11 Inspiring 'West Wing' Episodes to Watch That'll Make You Want to Run for Office

by Tatiana Tenreyro
Warner Bros. TV

These days, watching The West Wing always brings comfort, letting you wonder what would happen if we had a capable, inspiring president like President Bartlet and his hardworking staff in office. Despite not being on air for over a decade, The West Wing is timeless, featuring a pitch-perfect combination of humor and seriousness as it tackles the challenges that come within the world of politics. President Bartlet was not perfect, but he was a relatable figure as he learned from his mistakes and lifted up his team during difficult situations. And when you watch these West Wing episodes, you might be inspired to run for office yourself.

Right now, more people than ever are deciding to run for office and trying to make a change. The West Wing’s characters are a great reminder of how working together in an administration focused on showing compassion towards others and fighting hard to denounce bigotry can be powerful. Each person is charming in his or her own way, and they're all trying their hardest to succeed without putting each other down.

And their political efforts are truly motivating. There’s something so inspiring about President Bartlet's speeches, whether it’s the one denouncing homophobia while citing the Bible, or his iconic “10 words” speech during the presidential debate. If you need inspiration to become involved in the world of politics and run for office yourself, you’re going to want to watch these West Wing episodes.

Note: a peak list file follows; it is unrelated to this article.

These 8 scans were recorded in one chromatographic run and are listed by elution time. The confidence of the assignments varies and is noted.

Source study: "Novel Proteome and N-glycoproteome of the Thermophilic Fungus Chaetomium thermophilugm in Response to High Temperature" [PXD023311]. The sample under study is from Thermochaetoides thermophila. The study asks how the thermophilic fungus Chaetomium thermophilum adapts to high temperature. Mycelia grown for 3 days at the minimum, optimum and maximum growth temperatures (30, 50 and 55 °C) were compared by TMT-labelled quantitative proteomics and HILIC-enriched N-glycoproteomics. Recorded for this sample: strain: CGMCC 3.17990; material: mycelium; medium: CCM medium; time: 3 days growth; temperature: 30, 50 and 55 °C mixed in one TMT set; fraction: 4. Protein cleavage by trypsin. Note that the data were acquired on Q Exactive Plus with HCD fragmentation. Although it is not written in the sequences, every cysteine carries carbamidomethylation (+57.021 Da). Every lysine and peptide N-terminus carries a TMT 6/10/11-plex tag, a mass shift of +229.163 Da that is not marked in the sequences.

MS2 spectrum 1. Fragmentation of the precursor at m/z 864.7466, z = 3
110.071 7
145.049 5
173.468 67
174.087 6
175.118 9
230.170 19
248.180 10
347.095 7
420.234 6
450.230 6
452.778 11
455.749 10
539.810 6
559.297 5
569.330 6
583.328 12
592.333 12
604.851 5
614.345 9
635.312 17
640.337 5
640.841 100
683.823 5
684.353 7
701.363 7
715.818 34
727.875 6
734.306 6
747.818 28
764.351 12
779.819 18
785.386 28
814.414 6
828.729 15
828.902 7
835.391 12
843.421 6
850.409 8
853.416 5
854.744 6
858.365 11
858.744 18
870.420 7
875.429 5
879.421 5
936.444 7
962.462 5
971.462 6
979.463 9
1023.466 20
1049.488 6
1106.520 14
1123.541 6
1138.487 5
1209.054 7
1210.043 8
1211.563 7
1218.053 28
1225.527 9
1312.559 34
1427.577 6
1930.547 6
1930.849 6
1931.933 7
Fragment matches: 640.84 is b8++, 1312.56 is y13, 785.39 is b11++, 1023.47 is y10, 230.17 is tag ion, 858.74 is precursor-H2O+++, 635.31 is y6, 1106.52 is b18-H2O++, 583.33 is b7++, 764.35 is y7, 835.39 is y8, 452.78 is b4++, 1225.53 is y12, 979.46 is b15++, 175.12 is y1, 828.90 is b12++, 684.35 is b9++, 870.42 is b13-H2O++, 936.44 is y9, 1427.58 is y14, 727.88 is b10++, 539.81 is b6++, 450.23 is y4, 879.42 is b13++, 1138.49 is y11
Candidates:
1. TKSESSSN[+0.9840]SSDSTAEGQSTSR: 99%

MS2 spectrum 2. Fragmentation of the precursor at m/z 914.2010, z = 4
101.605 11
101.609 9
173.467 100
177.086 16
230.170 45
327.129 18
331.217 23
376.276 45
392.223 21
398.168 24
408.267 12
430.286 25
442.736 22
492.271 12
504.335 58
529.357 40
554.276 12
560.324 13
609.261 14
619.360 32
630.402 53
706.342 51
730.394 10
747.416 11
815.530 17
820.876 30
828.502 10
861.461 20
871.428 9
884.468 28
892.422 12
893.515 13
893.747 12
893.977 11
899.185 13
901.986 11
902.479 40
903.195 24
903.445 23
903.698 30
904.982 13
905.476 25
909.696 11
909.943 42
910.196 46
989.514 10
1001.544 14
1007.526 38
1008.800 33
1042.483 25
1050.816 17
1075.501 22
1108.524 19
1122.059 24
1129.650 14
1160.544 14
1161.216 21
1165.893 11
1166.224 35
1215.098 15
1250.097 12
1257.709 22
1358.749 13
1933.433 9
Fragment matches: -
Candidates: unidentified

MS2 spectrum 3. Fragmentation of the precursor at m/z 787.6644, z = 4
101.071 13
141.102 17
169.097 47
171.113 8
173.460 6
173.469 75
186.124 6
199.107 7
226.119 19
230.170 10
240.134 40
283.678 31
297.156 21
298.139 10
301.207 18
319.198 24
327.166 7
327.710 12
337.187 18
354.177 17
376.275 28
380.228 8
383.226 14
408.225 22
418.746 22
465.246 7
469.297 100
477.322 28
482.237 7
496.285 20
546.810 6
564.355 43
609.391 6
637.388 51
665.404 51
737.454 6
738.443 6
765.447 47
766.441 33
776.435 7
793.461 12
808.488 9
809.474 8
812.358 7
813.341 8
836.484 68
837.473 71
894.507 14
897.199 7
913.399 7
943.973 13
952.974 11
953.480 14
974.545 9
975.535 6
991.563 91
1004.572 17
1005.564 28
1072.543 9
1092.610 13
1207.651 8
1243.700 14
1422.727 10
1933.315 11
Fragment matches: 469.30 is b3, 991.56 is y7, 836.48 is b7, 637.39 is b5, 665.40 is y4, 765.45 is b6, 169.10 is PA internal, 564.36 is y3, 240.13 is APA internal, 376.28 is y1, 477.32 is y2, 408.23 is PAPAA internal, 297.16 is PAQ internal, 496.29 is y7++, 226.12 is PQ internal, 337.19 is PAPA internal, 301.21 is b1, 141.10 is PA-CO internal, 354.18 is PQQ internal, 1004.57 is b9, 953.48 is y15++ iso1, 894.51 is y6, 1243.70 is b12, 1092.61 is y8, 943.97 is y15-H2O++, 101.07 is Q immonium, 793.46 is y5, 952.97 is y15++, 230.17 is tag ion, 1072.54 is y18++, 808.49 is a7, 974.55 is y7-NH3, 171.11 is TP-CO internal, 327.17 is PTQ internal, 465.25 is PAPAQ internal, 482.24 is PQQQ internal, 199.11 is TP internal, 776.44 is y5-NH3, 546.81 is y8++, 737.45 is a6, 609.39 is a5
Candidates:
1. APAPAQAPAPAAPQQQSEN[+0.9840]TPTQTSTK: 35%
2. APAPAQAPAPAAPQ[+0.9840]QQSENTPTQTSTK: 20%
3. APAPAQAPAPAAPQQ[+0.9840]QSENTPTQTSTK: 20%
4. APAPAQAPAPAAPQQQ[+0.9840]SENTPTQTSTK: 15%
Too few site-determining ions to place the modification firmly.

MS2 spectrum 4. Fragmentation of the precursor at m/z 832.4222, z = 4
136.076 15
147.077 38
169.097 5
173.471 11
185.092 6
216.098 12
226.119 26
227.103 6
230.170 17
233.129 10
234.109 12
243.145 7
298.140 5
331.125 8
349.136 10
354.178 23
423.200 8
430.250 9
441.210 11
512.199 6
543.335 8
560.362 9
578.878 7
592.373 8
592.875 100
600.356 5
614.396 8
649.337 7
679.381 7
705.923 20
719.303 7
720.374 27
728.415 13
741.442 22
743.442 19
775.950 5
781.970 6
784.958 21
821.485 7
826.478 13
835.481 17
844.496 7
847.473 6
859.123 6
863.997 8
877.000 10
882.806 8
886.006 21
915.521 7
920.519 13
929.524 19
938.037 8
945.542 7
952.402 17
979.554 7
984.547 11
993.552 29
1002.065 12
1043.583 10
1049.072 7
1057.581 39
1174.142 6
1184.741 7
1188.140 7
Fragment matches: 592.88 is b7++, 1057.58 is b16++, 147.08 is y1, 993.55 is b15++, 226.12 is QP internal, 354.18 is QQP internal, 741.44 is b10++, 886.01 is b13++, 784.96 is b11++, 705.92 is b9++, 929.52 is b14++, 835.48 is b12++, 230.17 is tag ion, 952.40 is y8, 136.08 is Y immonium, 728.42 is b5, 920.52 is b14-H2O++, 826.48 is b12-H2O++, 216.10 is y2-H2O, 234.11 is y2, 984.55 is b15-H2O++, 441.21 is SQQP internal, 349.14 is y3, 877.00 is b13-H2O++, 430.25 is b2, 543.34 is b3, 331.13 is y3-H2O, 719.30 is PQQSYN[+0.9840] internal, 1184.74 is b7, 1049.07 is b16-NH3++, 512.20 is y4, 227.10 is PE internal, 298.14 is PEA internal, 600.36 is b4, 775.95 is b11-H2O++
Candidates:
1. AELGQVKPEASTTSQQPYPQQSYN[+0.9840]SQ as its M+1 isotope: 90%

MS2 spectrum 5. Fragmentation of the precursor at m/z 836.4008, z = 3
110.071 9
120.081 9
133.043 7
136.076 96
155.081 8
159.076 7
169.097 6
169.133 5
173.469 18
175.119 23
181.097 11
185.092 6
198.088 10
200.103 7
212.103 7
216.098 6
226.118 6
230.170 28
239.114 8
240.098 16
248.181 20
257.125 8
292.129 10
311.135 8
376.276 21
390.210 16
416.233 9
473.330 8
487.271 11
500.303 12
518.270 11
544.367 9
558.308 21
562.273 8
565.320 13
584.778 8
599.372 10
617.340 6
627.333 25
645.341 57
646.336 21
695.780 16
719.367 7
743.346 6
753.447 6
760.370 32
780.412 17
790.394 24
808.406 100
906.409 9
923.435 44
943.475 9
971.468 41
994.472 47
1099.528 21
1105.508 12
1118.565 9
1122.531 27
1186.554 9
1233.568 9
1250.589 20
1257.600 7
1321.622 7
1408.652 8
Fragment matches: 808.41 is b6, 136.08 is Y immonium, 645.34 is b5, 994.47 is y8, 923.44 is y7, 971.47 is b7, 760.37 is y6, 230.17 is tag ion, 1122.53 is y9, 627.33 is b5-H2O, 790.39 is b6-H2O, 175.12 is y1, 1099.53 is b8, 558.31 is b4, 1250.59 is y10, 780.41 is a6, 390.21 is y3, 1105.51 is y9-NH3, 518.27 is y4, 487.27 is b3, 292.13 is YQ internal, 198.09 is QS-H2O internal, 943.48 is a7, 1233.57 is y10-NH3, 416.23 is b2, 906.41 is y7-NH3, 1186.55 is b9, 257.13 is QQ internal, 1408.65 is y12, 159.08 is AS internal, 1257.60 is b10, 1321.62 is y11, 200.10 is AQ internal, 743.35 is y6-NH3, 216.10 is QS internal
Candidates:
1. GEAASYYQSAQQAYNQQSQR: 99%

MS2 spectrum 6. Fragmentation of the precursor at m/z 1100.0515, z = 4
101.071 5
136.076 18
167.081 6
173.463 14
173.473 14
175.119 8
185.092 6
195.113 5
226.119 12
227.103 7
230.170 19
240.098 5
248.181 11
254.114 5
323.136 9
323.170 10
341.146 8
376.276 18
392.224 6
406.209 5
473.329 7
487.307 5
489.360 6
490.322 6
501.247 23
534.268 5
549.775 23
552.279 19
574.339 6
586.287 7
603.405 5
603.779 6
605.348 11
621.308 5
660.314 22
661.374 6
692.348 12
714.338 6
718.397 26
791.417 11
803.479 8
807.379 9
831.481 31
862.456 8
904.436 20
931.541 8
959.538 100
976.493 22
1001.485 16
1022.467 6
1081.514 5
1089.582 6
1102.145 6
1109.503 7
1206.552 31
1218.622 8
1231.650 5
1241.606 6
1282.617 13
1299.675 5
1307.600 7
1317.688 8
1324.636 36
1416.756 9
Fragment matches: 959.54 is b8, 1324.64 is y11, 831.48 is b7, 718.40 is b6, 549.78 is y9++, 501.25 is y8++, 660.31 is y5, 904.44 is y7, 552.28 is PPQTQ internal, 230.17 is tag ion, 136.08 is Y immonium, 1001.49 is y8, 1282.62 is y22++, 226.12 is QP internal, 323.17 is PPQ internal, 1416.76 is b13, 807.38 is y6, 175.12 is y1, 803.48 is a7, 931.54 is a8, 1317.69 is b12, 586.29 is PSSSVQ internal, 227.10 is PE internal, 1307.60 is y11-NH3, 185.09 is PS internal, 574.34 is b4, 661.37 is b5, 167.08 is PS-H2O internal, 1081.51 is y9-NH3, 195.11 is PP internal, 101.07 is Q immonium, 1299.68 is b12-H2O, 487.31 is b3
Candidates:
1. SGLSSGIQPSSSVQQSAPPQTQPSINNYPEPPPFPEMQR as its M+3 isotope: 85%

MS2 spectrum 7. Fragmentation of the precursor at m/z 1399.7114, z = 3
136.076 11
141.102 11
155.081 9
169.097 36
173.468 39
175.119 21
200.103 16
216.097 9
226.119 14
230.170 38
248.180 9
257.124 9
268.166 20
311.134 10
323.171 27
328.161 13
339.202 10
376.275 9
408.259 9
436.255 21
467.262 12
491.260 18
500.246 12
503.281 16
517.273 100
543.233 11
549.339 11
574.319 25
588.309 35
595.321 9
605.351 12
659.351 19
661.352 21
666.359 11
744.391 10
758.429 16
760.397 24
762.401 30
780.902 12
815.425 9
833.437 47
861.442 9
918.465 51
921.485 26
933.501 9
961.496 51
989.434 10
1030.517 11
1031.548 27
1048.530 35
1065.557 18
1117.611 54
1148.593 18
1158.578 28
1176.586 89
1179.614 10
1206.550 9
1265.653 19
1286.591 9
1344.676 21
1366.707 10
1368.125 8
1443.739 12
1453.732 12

"Game On" (Season 4, Episode 6)

"Game On," otherwise known as “The Debate,” has Bartlet making an important point in his rebuttal against Republican candidate Governor Robert Ritchie, who gives a simple 10-word response as to why he believes taxes should be cut. Bartlet urges him to give another 10-word response on how this will be accomplished. Instead of coming up with sound bites like his staff wants him to do, Bartlet challenges the use of clean, short answers and points out that presidential decisions are often a lot more complex than that.


"Two Cathedrals" (Season 2, Episode 22)

This episode stands out to fans with its cliffhanger, when President Bartlet is asked if he’s seeking re-election in the midst of grieving Mrs. Landingham’s death. We all know that he will, considering his imagined conversation with Mrs. Landingham, where she tells him that if he doesn’t run, he’d be letting her down. "Two Cathedrals" shows that even when life throws challenges at you, you can’t give up your goals.


"Election Night" (Season 4, Episode 7)

In “Election Night,” Bartlet wins the presidency, bringing a sigh of relief to his staff, but he has to find a way to handle the role while dealing with Multiple Sclerosis. Meanwhile, the Democratic candidate for U.S. Congress in California wins, which would be great if the guy hadn’t died three weeks before the election. This inspires Sam to run for Congress in his home district.